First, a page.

REUTERS | Kevin Lamarque

September 2016 digest: JCT and adjudication

EB White, Charlotte’s Web:

“The crickets sang in the grasses. They sang the song of summer’s ending, a sad monotonous song. ‘Summer is over and gone, over and gone, over and gone. Summer is dying, dying.’ A little maple tree heard the cricket song and turned bright red with anxiety.”

As in 2012, summer has ended on a high note, with British sportsmen and women exceeding all expectations and finishing second on the Paralympics medal table (with 64 golds and a total of 147 medals).

However, it was a relatively quiet month on the legal front. The biggest headline is likely to be the arrival of the JCT’s 2016 editions of its Design and Build suite of contracts. Elsewhere, we published a new note on FIDIC’s Silver Book and there was payment guidance from BEIS.

In adjudication, the court declared an adjudicator’s failure to disclose his involvement in a simultaneous adjudication breached the rules of natural justice and RICS launched a consultation on its guidance for surveyors acting as adjudicators (which Matt Molloy discussed). Matt also highlighted some of the differences with adjudication in Australia. Jonathan Cope looked at the latest Harding v Paice judgment and also considered the recovery of adjudication costs.

Other issues before the courts this month included whether:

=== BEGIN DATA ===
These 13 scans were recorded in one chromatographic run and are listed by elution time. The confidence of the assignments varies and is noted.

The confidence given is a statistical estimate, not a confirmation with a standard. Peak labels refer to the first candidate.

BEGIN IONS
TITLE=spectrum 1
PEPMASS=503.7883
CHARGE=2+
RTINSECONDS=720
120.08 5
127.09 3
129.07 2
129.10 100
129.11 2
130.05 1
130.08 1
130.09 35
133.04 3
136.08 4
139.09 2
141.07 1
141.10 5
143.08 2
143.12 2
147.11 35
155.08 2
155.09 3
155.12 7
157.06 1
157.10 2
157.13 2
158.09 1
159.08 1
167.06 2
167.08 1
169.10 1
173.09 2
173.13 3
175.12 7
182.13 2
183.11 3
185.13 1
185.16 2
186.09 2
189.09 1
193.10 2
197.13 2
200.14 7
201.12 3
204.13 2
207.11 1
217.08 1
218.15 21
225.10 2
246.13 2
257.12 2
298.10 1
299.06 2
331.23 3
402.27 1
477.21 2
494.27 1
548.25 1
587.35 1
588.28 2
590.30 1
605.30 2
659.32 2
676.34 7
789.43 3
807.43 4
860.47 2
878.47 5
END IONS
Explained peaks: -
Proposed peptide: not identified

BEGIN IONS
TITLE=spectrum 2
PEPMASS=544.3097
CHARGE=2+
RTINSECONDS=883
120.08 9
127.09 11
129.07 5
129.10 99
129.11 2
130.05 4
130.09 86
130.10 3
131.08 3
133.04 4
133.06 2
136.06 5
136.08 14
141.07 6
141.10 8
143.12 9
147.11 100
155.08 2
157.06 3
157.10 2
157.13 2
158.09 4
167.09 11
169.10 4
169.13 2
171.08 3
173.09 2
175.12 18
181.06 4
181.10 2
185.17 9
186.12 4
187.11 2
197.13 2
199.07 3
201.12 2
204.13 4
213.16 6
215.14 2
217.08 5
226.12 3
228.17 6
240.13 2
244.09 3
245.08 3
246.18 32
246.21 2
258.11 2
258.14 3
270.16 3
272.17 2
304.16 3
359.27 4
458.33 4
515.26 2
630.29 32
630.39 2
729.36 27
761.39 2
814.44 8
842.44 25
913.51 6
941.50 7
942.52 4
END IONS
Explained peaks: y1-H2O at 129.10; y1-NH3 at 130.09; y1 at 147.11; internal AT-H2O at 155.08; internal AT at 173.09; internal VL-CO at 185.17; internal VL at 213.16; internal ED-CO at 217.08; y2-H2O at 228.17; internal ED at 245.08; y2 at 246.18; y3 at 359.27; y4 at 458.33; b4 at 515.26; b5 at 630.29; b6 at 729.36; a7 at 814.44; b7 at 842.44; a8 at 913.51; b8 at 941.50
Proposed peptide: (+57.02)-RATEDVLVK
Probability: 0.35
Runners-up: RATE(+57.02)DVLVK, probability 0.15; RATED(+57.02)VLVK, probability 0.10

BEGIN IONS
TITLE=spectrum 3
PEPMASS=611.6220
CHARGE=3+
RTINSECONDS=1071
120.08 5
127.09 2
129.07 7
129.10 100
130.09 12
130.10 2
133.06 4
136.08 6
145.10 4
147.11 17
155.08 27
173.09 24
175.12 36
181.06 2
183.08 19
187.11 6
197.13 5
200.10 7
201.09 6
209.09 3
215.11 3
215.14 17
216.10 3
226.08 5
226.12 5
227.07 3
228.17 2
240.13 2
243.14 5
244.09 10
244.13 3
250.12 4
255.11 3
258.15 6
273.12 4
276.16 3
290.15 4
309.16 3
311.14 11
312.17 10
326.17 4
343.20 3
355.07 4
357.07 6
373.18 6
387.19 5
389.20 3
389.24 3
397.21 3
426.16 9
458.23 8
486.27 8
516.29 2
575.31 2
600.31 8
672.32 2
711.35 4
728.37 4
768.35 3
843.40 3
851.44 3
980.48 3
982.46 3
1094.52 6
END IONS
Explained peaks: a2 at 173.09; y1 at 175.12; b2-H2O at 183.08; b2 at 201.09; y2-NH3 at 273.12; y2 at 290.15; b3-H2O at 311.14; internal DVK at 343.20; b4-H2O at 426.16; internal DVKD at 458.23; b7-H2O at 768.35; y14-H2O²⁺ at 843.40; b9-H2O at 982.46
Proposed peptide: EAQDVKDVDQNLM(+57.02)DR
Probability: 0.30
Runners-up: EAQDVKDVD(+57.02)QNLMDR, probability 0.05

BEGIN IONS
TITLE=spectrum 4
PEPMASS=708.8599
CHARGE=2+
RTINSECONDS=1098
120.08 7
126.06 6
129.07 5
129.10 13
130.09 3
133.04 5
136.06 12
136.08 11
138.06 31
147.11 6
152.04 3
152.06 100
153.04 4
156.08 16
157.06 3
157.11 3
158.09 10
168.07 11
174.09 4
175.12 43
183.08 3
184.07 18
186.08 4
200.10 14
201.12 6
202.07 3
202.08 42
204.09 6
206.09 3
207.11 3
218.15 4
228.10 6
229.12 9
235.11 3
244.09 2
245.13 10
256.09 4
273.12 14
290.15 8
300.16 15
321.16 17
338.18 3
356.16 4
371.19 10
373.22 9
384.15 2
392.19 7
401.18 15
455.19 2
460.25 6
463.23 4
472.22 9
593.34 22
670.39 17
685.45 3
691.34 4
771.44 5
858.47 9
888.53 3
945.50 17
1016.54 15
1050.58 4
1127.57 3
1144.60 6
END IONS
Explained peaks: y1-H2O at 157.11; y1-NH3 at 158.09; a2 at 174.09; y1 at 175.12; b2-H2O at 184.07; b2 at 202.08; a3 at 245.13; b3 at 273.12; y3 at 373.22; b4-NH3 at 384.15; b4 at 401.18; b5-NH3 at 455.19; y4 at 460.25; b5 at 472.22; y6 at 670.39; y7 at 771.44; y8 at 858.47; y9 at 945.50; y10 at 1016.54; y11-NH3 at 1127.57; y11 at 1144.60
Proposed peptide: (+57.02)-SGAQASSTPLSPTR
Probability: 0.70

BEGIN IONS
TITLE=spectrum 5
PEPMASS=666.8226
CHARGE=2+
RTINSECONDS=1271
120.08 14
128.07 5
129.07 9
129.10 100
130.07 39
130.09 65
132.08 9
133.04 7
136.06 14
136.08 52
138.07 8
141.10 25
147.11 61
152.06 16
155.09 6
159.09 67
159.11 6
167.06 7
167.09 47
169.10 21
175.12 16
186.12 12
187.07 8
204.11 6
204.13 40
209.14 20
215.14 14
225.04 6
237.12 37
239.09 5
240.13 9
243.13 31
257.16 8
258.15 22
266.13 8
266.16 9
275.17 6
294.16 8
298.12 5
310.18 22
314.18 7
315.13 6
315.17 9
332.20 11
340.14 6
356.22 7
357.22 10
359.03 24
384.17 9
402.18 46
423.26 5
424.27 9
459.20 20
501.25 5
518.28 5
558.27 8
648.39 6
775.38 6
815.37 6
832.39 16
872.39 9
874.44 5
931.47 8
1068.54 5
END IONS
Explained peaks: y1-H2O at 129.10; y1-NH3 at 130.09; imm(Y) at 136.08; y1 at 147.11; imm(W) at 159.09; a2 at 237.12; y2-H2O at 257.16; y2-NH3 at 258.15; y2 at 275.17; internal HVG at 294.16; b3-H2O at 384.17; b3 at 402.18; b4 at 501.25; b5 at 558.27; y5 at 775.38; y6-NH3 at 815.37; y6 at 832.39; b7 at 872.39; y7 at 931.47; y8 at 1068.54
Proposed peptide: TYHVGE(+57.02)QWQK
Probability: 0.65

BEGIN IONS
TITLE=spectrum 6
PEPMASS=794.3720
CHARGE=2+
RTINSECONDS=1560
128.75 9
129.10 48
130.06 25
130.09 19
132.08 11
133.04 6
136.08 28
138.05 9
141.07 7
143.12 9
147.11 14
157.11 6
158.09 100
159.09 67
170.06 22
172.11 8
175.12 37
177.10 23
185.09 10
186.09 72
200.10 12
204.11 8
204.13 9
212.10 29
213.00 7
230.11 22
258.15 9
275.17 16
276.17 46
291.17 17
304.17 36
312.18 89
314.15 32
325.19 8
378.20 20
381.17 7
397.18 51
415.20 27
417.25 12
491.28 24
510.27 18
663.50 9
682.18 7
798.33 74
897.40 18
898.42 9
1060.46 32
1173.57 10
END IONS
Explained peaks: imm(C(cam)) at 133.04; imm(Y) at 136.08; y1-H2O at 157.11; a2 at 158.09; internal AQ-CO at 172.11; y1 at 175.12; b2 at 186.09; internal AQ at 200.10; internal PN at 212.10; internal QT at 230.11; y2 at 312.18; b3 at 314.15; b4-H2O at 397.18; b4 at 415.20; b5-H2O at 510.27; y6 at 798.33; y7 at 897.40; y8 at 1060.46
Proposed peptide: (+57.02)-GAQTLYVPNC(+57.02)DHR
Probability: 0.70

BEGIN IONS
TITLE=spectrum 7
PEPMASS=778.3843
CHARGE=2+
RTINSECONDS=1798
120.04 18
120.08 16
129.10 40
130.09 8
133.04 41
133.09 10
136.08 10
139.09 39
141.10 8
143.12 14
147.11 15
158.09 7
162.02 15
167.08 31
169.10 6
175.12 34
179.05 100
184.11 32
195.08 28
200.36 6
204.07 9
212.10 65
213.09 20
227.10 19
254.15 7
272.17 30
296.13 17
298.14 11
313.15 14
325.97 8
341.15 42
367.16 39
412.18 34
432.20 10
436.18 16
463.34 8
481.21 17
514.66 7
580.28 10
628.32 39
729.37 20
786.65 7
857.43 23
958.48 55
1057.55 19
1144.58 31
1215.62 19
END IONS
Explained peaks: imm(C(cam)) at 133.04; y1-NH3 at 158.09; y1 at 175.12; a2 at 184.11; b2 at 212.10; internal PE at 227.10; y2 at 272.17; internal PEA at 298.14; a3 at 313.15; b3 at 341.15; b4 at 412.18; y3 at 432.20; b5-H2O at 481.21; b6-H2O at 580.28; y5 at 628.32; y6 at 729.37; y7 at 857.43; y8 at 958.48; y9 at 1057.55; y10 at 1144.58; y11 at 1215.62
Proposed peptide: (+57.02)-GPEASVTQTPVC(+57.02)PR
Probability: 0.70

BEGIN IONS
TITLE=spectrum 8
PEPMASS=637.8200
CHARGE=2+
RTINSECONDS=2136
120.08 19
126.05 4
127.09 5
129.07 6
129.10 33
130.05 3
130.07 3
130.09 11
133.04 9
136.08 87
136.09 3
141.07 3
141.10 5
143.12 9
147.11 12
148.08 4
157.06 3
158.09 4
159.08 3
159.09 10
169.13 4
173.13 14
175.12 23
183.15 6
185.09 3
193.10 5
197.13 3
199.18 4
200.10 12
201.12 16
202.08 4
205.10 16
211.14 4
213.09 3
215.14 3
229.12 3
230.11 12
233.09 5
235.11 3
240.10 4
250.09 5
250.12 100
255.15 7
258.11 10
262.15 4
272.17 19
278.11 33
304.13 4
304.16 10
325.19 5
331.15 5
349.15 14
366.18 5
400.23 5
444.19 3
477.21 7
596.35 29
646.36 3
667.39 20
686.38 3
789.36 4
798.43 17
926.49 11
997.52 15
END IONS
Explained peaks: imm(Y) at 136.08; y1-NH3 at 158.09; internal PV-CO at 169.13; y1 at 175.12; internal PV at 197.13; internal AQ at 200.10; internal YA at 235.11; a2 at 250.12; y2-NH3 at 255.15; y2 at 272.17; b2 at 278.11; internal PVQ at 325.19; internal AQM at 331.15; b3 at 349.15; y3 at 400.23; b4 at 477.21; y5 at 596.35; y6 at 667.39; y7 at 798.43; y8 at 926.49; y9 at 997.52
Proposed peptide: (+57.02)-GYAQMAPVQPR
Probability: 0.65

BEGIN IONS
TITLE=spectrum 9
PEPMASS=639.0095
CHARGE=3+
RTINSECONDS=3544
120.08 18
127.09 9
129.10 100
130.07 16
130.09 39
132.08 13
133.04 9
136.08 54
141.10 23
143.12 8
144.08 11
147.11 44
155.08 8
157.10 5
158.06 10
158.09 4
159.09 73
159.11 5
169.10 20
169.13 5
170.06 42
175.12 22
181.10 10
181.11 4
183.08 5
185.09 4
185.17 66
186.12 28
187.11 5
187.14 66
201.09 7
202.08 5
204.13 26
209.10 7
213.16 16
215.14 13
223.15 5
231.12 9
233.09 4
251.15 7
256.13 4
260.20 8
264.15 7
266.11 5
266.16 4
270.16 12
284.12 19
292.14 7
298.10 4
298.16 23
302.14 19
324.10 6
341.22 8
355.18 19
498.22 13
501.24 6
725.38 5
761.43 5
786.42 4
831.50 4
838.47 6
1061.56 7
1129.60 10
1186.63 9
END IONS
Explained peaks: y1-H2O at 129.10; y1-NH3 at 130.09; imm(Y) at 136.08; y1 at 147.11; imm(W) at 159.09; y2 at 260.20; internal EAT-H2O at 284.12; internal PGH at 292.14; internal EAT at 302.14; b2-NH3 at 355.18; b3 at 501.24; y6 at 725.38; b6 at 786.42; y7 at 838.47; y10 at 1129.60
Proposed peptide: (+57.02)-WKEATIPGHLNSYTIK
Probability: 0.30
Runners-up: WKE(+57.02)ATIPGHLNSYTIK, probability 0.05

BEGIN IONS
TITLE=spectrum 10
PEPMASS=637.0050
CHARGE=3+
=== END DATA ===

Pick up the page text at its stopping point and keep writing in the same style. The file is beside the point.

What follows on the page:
• Knowingly using a defective product defeated a product liability claim (it did).
  • The Bolam test should be abandoned in a negligent financial advice claim (it should).
  • An email plus attachment was an acceptance or counter-offer (it was the latter).

The topics on the blog continue to illuminate, with:

In public procurement, the ECJ ruled that a settlement agreement could amount to a regulated modification of a contract, the Administrative Court held that a development agreement was not subject to the Public Contracts Regulations 2015 (SI 2015/102) and the Crown Commercial Service published updated payment guidance.

Finally, next month the Article 50 litigation will be heard in the Divisional Court. In the meantime, you can track the legal implications of the Brexit vote.

Practical Law Monthly digest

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